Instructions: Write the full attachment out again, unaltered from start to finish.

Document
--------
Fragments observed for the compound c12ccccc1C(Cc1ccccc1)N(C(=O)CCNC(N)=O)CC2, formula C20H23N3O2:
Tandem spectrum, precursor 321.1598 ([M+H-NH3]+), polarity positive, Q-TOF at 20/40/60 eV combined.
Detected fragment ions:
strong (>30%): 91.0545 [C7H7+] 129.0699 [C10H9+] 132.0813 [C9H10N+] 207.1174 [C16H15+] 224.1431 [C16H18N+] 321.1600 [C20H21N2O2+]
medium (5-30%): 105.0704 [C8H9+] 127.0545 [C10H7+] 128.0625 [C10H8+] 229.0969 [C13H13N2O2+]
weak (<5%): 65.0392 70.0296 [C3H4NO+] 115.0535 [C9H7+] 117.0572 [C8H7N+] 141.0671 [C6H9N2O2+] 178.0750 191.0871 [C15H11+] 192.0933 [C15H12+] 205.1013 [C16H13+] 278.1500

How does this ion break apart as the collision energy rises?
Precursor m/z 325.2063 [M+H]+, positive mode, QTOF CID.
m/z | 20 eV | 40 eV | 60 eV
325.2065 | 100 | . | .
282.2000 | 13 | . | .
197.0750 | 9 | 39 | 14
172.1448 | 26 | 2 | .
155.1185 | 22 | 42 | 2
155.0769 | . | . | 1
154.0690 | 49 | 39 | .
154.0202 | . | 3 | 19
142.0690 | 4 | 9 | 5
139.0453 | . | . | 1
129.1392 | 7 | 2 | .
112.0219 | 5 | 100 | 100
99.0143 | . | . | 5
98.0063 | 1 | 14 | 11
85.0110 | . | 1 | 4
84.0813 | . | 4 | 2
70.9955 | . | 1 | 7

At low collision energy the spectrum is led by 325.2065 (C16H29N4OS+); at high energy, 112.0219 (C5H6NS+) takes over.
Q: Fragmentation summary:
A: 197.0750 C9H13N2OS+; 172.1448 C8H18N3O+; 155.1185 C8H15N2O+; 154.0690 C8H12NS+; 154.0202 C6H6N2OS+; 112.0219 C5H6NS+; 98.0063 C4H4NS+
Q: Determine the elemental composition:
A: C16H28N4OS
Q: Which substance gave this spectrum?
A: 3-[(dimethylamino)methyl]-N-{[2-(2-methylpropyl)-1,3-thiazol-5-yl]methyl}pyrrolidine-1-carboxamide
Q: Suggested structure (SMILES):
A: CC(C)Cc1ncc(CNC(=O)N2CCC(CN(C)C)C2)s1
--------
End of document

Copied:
Fragments observed for the compound c12ccccc1C(Cc1ccccc1)N(C(=O)CCNC(N)=O)CC2, formula C20H23N3O2:
Tandem spectrum, precursor 321.1598 ([M+H-NH3]+), polarity positive, Q-TOF at 20/40/60 eV combined.
Detected fragment ions:
strong (>30%): 91.0545 [C7H7+] 129.0699 [C10H9+] 132.0813 [C9H10N+] 207.1174 [C16H15+] 224.1431 [C16H18N+] 321.1600 [C20H21N2O2+]
medium (5-30%): 105.0704 [C8H9+] 127.0545 [C10H7+] 128.0625 [C10H8+] 229.0969 [C13H13N2O2+]
weak (<5%): 65.0392 70.0296 [C3H4NO+] 115.0535 [C9H7+] 117.0572 [C8H7N+] 141.0671 [C6H9N2O2+] 178.0750 191.0871 [C15H11+] 192.0933 [C15H12+] 205.1013 [C16H13+] 278.1500

How does this ion break apart as the collision energy rises?
Precursor m/z 325.2063 [M+H]+, positive mode, QTOF CID.
m/z | 20 eV | 40 eV | 60 eV
325.2065 | 100 | . | .
282.2000 | 13 | . | .
197.0750 | 9 | 39 | 14
172.1448 | 26 | 2 | .
155.1185 | 22 | 42 | 2
155.0769 | . | . | 1
154.0690 | 49 | 39 | .
154.0202 | . | 3 | 19
142.0690 | 4 | 9 | 5
139.0453 | . | . | 1
129.1392 | 7 | 2 | .
112.0219 | 5 | 100 | 100
99.0143 | . | . | 5
98.0063 | 1 | 14 | 11
85.0110 | . | 1 | 4
84.0813 | . | 4 | 2
70.9955 | . | 1 | 7

At low collision energy the spectrum is led by 325.2065 (C16H29N4OS+); at high energy, 112.0219 (C5H6NS+) takes over.
Q: Fragmentation summary:
A: 197.0750 C9H13N2OS+; 172.1448 C8H18N3O+; 155.1185 C8H15N2O+; 154.0690 C8H12NS+; 154.0202 C6H6N2OS+; 112.0219 C5H6NS+; 98.0063 C4H4NS+
Q: Determine the elemental composition:
A: C16H28N4OS
Q: Which substance gave this spectrum?
A: 3-[(dimethylamino)methyl]-N-{[2-(2-methylpropyl)-1,3-thiazol-5-yl]methyl}pyrrolidine-1-carboxamide
Q: Suggested structure (SMILES):
A: CC(C)Cc1ncc(CNC(=O)N2CCC(CN(C)C)C2)s1